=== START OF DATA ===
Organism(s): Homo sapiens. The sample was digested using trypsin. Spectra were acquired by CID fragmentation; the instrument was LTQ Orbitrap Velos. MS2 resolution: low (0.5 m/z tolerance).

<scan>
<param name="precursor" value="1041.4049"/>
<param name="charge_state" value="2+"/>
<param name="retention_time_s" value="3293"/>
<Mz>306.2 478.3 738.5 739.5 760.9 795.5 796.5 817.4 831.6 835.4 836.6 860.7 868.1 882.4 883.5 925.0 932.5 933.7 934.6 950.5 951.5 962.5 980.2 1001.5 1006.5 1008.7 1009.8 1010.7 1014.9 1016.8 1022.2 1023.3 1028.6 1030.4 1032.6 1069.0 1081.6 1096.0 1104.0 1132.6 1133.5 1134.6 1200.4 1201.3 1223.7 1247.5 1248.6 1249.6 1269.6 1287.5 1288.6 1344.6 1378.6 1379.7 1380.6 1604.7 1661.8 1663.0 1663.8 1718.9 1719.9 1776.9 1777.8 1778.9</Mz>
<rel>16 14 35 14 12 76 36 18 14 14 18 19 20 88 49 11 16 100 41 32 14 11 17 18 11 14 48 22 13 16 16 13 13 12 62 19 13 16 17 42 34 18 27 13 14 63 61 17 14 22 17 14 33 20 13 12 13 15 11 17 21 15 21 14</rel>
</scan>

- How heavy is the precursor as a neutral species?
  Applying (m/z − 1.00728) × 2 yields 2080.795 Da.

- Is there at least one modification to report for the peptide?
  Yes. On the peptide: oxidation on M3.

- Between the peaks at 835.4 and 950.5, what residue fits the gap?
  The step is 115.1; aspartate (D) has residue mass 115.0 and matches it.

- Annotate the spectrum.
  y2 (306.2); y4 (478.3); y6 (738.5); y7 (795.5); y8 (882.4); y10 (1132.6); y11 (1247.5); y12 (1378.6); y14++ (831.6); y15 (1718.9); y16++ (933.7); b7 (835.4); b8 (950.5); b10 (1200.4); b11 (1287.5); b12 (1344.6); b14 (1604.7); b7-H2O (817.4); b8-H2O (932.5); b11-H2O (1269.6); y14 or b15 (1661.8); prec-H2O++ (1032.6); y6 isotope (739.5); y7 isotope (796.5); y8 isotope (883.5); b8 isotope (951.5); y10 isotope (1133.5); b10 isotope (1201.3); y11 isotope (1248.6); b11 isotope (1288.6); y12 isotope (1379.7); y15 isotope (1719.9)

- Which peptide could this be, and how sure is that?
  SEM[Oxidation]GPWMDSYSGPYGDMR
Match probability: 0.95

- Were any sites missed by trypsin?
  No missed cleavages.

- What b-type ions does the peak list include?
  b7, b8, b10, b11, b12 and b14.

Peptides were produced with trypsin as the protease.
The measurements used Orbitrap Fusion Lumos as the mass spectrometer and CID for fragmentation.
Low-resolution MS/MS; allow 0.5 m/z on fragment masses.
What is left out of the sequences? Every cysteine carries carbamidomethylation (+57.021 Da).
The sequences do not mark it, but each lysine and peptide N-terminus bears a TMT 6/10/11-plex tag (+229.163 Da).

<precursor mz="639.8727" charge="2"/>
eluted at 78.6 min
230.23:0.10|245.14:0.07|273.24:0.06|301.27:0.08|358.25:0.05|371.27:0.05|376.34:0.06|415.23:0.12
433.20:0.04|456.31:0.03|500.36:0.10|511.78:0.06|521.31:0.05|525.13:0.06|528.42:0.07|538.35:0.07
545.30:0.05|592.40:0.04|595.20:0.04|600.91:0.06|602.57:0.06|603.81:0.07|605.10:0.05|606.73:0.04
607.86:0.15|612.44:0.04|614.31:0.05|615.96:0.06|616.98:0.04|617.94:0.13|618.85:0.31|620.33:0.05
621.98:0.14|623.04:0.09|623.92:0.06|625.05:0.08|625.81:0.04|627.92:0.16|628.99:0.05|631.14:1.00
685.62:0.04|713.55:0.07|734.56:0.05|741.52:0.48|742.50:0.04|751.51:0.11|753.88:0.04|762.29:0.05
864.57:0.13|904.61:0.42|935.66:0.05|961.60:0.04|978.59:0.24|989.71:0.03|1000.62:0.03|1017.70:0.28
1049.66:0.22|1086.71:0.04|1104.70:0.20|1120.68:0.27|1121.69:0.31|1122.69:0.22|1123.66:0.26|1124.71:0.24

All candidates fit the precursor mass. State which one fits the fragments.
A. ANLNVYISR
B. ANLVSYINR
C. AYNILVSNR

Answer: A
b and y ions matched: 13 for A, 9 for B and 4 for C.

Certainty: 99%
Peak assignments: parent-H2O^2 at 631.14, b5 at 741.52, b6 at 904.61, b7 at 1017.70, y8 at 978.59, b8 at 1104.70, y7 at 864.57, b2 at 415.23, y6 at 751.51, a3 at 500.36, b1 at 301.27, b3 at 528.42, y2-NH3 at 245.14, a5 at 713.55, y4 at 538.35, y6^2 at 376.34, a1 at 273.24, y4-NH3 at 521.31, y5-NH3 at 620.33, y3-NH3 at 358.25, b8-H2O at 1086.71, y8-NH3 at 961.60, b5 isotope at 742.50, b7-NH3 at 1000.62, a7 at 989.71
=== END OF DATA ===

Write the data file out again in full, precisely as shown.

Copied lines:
Organism(s): Homo sapiens. The sample was digested using trypsin. Spectra were acquired by CID fragmentation; the instrument was LTQ Orbitrap Velos. MS2 resolution: low (0.5 m/z tolerance).

<scan>
<param name="precursor" value="1041.4049"/>
<param name="charge_state" value="2+"/>
<param name="retention_time_s" value="3293"/>
<Mz>306.2 478.3 738.5 739.5 760.9 795.5 796.5 817.4 831.6 835.4 836.6 860.7 868.1 882.4 883.5 925.0 932.5 933.7 934.6 950.5 951.5 962.5 980.2 1001.5 1006.5 1008.7 1009.8 1010.7 1014.9 1016.8 1022.2 1023.3 1028.6 1030.4 1032.6 1069.0 1081.6 1096.0 1104.0 1132.6 1133.5 1134.6 1200.4 1201.3 1223.7 1247.5 1248.6 1249.6 1269.6 1287.5 1288.6 1344.6 1378.6 1379.7 1380.6 1604.7 1661.8 1663.0 1663.8 1718.9 1719.9 1776.9 1777.8 1778.9</Mz>
<rel>16 14 35 14 12 76 36 18 14 14 18 19 20 88 49 11 16 100 41 32 14 11 17 18 11 14 48 22 13 16 16 13 13 12 62 19 13 16 17 42 34 18 27 13 14 63 61 17 14 22 17 14 33 20 13 12 13 15 11 17 21 15 21 14</rel>
</scan>

- How heavy is the precursor as a neutral species?
  Applying (m/z − 1.00728) × 2 yields 2080.795 Da.

- Is there at least one modification to report for the peptide?
  Yes. On the peptide: oxidation on M3.

- Between the peaks at 835.4 and 950.5, what residue fits the gap?
  The step is 115.1; aspartate (D) has residue mass 115.0 and matches it.

- Annotate the spectrum.
  y2 (306.2); y4 (478.3); y6 (738.5); y7 (795.5); y8 (882.4); y10 (1132.6); y11 (1247.5); y12 (1378.6); y14++ (831.6); y15 (1718.9); y16++ (933.7); b7 (835.4); b8 (950.5); b10 (1200.4); b11 (1287.5); b12 (1344.6); b14 (1604.7); b7-H2O (817.4); b8-H2O (932.5); b11-H2O (1269.6); y14 or b15 (1661.8); prec-H2O++ (1032.6); y6 isotope (739.5); y7 isotope (796.5); y8 isotope (883.5); b8 isotope (951.5); y10 isotope (1133.5); b10 isotope (1201.3); y11 isotope (1248.6); b11 isotope (1288.6); y12 isotope (1379.7); y15 isotope (1719.9)

- Which peptide could this be, and how sure is that?
  SEM[Oxidation]GPWMDSYSGPYGDMR
Match probability: 0.95

- Were any sites missed by trypsin?
  No missed cleavages.

- What b-type ions does the peak list include?
  b7, b8, b10, b11, b12 and b14.

Peptides were produced with trypsin as the protease.
The measurements used Orbitrap Fusion Lumos as the mass spectrometer and CID for fragmentation.
Low-resolution MS/MS; allow 0.5 m/z on fragment masses.
What is left out of the sequences? Every cysteine carries carbamidomethylation (+57.021 Da).
The sequences do not mark it, but each lysine and peptide N-terminus bears a TMT 6/10/11-plex tag (+229.163 Da).

<precursor mz="639.8727" charge="2"/>
eluted at 78.6 min
230.23:0.10|245.14:0.07|273.24:0.06|301.27:0.08|358.25:0.05|371.27:0.05|376.34:0.06|415.23:0.12
433.20:0.04|456.31:0.03|500.36:0.10|511.78:0.06|521.31:0.05|525.13:0.06|528.42:0.07|538.35:0.07
545.30:0.05|592.40:0.04|595.20:0.04|600.91:0.06|602.57:0.06|603.81:0.07|605.10:0.05|606.73:0.04
607.86:0.15|612.44:0.04|614.31:0.05|615.96:0.06|616.98:0.04|617.94:0.13|618.85:0.31|620.33:0.05
621.98:0.14|623.04:0.09|623.92:0.06|625.05:0.08|625.81:0.04|627.92:0.16|628.99:0.05|631.14:1.00
685.62:0.04|713.55:0.07|734.56:0.05|741.52:0.48|742.50:0.04|751.51:0.11|753.88:0.04|762.29:0.05
864.57:0.13|904.61:0.42|935.66:0.05|961.60:0.04|978.59:0.24|989.71:0.03|1000.62:0.03|1017.70:0.28
1049.66:0.22|1086.71:0.04|1104.70:0.20|1120.68:0.27|1121.69:0.31|1122.69:0.22|1123.66:0.26|1124.71:0.24

All candidates fit the precursor mass. State which one fits the fragments.
A. ANLNVYISR
B. ANLVSYINR
C. AYNILVSNR

Answer: A
b and y ions matched: 13 for A, 9 for B and 4 for C.

Certainty: 99%
Peak assignments: parent-H2O^2 at 631.14, b5 at 741.52, b6 at 904.61, b7 at 1017.70, y8 at 978.59, b8 at 1104.70, y7 at 864.57, b2 at 415.23, y6 at 751.51, a3 at 500.36, b1 at 301.27, b3 at 528.42, y2-NH3 at 245.14, a5 at 713.55, y4 at 538.35, y6^2 at 376.34, a1 at 273.24, y4-NH3 at 521.31, y5-NH3 at 620.33, y3-NH3 at 358.25, b8-H2O at 1086.71, y8-NH3 at 961.60, b5 isotope at 742.50, b7-NH3 at 1000.62, a7 at 989.71